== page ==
Writing about Kazuo Ishiguro’s recent venture into swords and sorcery, The Buried Giant, Ursula K. Le Guin observed that “No writer can successfully use the ‘surface elements’ of a literary genre—far less its profound capacities—for a serious purpose, while despising it to the point of fearing identification with it. I found reading the book painful. It was like watching a man falling from a high wire while he shouts to the audience, ‘Are they going to say I’m a tight-rope walker?'”4 Unfortunately, Atwood and Eggers would seem to be tight-rope walkers on the verge of landing in the sawdust. By contrast, two recent short story collections announce themselves as belonging to the world of science fiction and fantasy and, what is more, take pains to clarify where in that world they stand.

Acclaimed Caribbean-Canadian writer Nalo Hopkinson’s stories, collected in Falling in Love with Hominids and written over the last fifteen years, feature alien spacecraft (“Snow Day”), genetically modified plants and animals (“A Raggy Dog, A Shaggy Dog”), plague zombies (“The Easthound”), and an array of creatures and settings terrestrial, extraterrestrial, mythical, and mystical. Unbound by the demands of “literary” realism and fully cognizant of the “profound capacities” of science fiction and fantasy to create apertures into that “larger reality” in which human beings effect change, Hopkinson willingly and successfully uses the genre’s “surface elements” to imagine not only the repressive uses of nominally liberatory forms—as in The Circle or The Heart Goes Last—but the liberatory uses of the allegedly repressive. The literary inversions in “Blushing” and “Shift,” the transformation of mythological sources in “Delicious Monster” and “Ours Are the Prettiest,” the communal life of “Old Habits” and “The Smile on the Face,” all open up a changed vision of what is possible in our world.

“Old Habits,” for instance, adapts the familiar notion of ghosts unable to move from the site of their deaths—”their last true contact with the world” (85). The shopping mall they haunt is rooted in the everyday realities of suburban North American life, as are their deaths—by police violence, an asthma attack, an escalator accident. The mall is familiar, too, as a site of tensions within complicated families—both blood and chosen—of consumer anomie, of the horrors of suburban life (and afterlife). But even here, in the static, restricted state of undeath, “the blackness that is all we can see beyond the mall doors” beckons as a realm of possibility, and leaves room for an unpredictable future (87). Similarly, Hopkinson’s rendition of The Tempest, “Shift,” moves past the now-familiar gesture of rewriting Shakespeare’s story of Ariel, Caliban, and Sycorax as a colonial or postcolonial allegory to envisioning the three many years afterwards, at the starting point of a new understanding of themselves as both distinct and inseparably intertwined.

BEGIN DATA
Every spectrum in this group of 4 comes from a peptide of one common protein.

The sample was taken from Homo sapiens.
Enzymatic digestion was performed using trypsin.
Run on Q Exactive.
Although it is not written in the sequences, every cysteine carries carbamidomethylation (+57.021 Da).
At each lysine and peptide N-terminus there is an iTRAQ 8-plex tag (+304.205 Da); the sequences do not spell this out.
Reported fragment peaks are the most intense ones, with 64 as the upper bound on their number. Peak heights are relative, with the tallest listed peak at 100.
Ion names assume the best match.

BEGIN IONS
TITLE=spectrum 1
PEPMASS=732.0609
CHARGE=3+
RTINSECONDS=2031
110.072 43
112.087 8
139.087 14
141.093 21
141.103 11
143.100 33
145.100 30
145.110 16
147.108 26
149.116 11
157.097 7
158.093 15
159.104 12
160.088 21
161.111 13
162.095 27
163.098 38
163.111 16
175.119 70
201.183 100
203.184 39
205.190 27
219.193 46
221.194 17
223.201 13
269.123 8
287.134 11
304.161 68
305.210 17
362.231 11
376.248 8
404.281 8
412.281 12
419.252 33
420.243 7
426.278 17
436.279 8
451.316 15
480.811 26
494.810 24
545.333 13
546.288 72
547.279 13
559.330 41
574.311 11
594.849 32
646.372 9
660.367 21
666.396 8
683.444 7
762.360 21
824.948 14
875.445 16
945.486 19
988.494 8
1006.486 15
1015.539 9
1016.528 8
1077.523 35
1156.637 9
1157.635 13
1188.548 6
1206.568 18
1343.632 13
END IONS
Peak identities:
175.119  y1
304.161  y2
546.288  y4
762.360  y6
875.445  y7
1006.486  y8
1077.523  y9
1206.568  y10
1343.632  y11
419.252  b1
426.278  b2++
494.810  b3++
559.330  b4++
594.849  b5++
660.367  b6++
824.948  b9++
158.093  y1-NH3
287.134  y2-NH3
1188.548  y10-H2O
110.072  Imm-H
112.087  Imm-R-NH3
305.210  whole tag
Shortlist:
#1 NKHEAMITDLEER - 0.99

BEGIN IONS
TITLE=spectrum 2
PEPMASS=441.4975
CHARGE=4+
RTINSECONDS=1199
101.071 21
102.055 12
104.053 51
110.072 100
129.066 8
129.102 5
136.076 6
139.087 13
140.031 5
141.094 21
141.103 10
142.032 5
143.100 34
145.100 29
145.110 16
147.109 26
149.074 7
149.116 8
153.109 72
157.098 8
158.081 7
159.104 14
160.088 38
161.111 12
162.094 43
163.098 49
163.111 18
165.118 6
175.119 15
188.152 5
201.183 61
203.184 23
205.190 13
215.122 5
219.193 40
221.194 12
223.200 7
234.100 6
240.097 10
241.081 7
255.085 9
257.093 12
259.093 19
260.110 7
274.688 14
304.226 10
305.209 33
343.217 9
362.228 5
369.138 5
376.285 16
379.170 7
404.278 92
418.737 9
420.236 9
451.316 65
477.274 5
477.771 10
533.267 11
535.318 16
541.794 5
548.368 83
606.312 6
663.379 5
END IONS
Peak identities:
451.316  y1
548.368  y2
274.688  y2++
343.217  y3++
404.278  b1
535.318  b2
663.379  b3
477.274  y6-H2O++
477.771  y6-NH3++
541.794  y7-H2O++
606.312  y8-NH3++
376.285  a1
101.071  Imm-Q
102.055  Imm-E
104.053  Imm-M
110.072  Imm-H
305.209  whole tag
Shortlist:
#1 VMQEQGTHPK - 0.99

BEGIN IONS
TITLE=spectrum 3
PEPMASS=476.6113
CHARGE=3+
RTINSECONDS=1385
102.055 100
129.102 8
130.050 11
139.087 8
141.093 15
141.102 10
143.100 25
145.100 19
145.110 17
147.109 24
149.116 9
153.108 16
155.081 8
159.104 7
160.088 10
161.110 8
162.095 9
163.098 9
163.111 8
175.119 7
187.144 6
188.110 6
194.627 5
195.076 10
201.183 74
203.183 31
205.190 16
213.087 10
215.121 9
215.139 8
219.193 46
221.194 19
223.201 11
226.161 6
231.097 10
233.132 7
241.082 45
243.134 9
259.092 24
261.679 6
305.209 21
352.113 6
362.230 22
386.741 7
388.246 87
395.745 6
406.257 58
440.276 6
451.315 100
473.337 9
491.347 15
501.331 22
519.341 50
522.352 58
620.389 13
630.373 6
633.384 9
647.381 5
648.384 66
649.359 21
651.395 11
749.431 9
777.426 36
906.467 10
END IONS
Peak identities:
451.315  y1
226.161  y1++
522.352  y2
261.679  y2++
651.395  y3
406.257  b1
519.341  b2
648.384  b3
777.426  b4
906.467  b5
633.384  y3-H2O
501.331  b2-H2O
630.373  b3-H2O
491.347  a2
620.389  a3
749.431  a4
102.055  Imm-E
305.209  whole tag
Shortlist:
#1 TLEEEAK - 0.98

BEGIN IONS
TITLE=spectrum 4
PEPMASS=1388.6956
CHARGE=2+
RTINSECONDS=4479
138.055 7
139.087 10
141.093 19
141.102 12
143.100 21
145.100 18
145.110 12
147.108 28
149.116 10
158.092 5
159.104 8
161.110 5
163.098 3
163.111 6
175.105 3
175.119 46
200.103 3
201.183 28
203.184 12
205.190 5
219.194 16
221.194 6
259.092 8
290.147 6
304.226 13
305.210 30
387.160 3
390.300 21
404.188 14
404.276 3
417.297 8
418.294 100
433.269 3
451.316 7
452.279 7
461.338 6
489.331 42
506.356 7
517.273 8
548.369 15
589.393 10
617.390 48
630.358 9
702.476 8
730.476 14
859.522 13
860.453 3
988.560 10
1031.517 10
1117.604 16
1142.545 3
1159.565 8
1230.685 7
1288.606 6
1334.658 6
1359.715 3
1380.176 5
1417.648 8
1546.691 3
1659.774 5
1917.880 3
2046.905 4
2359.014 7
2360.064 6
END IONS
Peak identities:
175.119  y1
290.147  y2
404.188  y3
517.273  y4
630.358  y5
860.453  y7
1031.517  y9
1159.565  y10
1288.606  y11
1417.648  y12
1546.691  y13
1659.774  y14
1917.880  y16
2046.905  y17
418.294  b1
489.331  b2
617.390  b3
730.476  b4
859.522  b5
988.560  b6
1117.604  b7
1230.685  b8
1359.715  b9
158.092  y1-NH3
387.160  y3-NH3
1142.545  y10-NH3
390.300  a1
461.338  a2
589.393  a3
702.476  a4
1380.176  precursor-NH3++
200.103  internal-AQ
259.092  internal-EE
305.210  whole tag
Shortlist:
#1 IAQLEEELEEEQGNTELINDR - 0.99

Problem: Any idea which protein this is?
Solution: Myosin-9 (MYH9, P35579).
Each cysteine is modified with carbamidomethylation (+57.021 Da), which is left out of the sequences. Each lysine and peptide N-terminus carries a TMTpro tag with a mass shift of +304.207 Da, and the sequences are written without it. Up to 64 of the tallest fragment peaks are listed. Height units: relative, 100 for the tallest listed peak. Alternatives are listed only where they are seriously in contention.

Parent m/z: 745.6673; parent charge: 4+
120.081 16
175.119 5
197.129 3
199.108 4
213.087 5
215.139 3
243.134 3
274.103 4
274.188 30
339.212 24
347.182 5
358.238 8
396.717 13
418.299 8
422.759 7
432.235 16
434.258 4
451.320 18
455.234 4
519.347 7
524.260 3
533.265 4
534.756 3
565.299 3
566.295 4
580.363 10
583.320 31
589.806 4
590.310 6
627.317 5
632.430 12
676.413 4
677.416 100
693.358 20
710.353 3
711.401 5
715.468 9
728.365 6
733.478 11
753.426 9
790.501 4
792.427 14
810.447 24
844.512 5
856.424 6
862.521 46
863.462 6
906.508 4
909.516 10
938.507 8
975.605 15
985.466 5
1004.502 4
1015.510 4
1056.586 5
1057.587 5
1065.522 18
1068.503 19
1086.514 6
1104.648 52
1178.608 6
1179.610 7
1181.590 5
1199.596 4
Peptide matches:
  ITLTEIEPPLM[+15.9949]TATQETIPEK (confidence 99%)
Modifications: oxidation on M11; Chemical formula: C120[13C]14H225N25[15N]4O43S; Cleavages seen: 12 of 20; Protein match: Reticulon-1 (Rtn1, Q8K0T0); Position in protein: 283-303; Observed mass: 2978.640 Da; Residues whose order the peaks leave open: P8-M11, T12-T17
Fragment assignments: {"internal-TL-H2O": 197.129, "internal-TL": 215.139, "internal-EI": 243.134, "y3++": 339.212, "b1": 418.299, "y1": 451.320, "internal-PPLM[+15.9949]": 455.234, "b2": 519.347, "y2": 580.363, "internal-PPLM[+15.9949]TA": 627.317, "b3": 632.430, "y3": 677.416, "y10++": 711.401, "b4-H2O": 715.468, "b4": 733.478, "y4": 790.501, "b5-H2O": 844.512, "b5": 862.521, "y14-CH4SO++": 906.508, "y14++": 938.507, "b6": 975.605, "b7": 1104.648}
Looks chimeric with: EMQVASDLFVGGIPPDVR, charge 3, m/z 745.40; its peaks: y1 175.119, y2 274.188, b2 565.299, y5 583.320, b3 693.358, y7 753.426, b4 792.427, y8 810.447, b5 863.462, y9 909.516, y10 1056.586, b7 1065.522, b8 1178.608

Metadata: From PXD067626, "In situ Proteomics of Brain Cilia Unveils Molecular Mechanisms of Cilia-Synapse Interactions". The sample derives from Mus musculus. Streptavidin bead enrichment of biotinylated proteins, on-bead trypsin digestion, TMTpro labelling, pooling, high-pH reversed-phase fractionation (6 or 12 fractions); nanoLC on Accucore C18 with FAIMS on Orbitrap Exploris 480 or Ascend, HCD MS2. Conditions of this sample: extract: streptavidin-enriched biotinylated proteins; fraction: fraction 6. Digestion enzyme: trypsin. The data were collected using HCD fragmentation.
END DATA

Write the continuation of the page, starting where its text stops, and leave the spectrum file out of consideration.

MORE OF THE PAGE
Hopkinson is part of a constellation of established science fiction and fantasy writers who explicitly work against the genre’s tendency, as she writes in her foreword, “to confirm people’s complacency, to reassure them that it’s okay for them not to act, because they are not the lone superhero who will fix the world’s ills” (3). In her introduction to a new collection of this work, Octavia’s Brood—titled in honor of award-winning science fiction writer Octavia ButlerWalidah Imarisha argues that the commitment of these writers to jarring readers out of a conviction of their own powerlessness has opened a space for new writers of a “science fiction that has relevance toward building new, freer worlds,” writers who, Walidah Imarisha writes see science fiction as “vital for…the decolonization of the imagination…where all other forms of decolonization are born” (4). Octavia’s Brood begins from the assertion that